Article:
Cooked some taros with our octagonal handle knife

Today, I cooked some taros that I harvested in the farm. I simmered it slowly with soy sauce, sugar, Japanese soup broth, and sweet sake, making the potatoes very soft and warm. This is a very standard dish in Japan during the cold seasons, and makes a delicious addition to packed bento lunches if you add some extra flavoring.

The taros have a smooth texture and a distinct “slime,” so you must be extremely careful when peeling its skin with a knife– your hands may slip and you may hurt yourself. This is when a trusted kitchen knife with a strong grip comes in handy.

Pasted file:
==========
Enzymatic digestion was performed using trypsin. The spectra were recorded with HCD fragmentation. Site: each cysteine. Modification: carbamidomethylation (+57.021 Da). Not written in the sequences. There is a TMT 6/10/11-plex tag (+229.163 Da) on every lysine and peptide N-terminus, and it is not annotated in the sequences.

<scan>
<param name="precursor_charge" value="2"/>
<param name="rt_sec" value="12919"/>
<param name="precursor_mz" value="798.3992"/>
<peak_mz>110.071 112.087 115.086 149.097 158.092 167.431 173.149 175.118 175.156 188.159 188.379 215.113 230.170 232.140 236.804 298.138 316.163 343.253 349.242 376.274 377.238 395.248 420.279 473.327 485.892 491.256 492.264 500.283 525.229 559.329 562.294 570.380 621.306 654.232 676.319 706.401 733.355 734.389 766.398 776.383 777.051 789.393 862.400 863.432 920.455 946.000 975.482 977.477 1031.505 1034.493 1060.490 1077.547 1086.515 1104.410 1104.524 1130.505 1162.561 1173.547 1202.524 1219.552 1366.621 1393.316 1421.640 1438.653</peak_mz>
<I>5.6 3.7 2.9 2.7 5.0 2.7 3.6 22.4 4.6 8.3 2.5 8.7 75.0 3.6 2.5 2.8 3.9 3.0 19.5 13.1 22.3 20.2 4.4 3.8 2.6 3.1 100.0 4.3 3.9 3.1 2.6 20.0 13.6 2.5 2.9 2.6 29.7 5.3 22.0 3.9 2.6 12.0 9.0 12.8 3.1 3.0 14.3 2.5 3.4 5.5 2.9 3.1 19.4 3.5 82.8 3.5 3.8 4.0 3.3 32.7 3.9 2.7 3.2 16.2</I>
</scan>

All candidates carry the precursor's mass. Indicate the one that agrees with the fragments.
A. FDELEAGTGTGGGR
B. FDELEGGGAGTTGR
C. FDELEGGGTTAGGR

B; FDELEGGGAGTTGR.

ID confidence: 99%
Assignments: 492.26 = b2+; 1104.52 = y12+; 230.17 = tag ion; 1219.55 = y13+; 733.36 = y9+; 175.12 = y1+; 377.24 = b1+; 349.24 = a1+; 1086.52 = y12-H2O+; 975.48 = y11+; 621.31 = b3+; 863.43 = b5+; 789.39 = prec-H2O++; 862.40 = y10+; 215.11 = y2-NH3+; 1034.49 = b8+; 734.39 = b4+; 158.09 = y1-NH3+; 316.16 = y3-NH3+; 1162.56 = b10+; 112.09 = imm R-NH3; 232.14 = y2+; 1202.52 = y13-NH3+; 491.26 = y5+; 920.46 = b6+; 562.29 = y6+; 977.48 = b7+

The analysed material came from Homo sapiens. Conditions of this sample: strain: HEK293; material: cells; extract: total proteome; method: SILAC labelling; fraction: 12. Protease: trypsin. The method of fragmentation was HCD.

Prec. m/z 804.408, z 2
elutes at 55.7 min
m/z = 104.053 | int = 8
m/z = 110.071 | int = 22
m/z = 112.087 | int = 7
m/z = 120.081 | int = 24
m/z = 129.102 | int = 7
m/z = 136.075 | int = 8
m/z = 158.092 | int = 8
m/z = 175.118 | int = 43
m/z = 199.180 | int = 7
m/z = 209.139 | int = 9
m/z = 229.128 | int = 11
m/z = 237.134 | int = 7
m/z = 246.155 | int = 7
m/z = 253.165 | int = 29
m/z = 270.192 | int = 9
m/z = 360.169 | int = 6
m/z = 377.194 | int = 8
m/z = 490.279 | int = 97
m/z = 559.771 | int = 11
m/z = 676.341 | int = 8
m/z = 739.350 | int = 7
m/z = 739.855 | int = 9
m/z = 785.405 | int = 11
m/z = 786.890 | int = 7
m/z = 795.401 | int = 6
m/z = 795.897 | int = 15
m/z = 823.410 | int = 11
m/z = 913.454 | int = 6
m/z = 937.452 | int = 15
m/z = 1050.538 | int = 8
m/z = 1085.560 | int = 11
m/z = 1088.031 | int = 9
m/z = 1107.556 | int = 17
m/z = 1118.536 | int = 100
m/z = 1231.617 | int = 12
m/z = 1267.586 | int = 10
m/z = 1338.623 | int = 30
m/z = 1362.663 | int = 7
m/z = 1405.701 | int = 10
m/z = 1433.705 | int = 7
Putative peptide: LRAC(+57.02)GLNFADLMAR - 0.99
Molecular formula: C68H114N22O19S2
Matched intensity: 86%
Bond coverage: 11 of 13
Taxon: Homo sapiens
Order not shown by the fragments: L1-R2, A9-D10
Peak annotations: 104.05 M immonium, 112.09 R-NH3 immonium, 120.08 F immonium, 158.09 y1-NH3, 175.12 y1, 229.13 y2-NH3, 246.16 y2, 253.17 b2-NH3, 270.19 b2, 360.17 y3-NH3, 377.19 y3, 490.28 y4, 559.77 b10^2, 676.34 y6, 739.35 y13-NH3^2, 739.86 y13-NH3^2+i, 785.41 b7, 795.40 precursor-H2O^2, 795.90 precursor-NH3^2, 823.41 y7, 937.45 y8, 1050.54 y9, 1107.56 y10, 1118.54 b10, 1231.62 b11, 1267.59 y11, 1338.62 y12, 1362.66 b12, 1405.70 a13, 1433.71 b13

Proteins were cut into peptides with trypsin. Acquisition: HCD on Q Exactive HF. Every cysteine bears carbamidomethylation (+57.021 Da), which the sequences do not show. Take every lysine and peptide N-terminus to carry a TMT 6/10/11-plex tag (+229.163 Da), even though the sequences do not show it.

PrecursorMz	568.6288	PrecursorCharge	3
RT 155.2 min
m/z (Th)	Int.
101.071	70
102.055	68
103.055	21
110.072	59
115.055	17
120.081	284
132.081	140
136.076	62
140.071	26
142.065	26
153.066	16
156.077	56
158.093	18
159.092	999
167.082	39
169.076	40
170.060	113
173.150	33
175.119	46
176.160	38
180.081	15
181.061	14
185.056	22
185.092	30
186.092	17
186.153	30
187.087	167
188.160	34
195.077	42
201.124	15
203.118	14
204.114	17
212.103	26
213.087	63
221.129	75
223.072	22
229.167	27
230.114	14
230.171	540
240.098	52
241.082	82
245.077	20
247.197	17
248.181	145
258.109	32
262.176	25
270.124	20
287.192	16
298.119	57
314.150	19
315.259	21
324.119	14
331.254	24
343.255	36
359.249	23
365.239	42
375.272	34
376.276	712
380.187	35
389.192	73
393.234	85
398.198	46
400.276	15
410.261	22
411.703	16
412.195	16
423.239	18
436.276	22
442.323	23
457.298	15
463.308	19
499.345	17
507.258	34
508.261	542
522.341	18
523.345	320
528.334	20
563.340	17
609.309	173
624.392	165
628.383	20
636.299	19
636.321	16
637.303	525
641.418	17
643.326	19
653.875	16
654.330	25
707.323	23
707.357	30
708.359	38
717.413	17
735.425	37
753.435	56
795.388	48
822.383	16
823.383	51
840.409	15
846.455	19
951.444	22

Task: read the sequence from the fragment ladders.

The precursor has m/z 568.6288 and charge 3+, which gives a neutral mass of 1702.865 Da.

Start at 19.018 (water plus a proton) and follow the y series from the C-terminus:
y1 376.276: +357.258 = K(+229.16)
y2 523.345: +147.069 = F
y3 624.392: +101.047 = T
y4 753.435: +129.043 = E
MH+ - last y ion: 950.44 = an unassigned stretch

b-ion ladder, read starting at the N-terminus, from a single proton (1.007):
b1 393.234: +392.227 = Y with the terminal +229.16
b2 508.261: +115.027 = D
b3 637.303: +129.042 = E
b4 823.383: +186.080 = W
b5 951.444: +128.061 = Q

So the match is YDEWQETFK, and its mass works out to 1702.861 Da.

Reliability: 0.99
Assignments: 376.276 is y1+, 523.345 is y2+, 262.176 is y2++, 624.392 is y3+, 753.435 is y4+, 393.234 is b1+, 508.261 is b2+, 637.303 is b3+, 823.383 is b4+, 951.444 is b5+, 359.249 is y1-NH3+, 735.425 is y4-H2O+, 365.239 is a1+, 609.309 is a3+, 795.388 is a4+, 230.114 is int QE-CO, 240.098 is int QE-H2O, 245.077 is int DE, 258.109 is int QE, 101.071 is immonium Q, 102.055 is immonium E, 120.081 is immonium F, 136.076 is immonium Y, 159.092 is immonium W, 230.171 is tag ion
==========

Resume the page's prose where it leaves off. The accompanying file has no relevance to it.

Our kitchen knives have octagonal grips, which prevent slipping and allow you to prepare food without adding extra force to your hands.

Today, we used a knife called “Nakiri” (Vegetable knife), which has a square shape that is distinct to Japanese knives. With this knife, you can even cut through the uneven surfaces of taros with all its different sizes and shapes.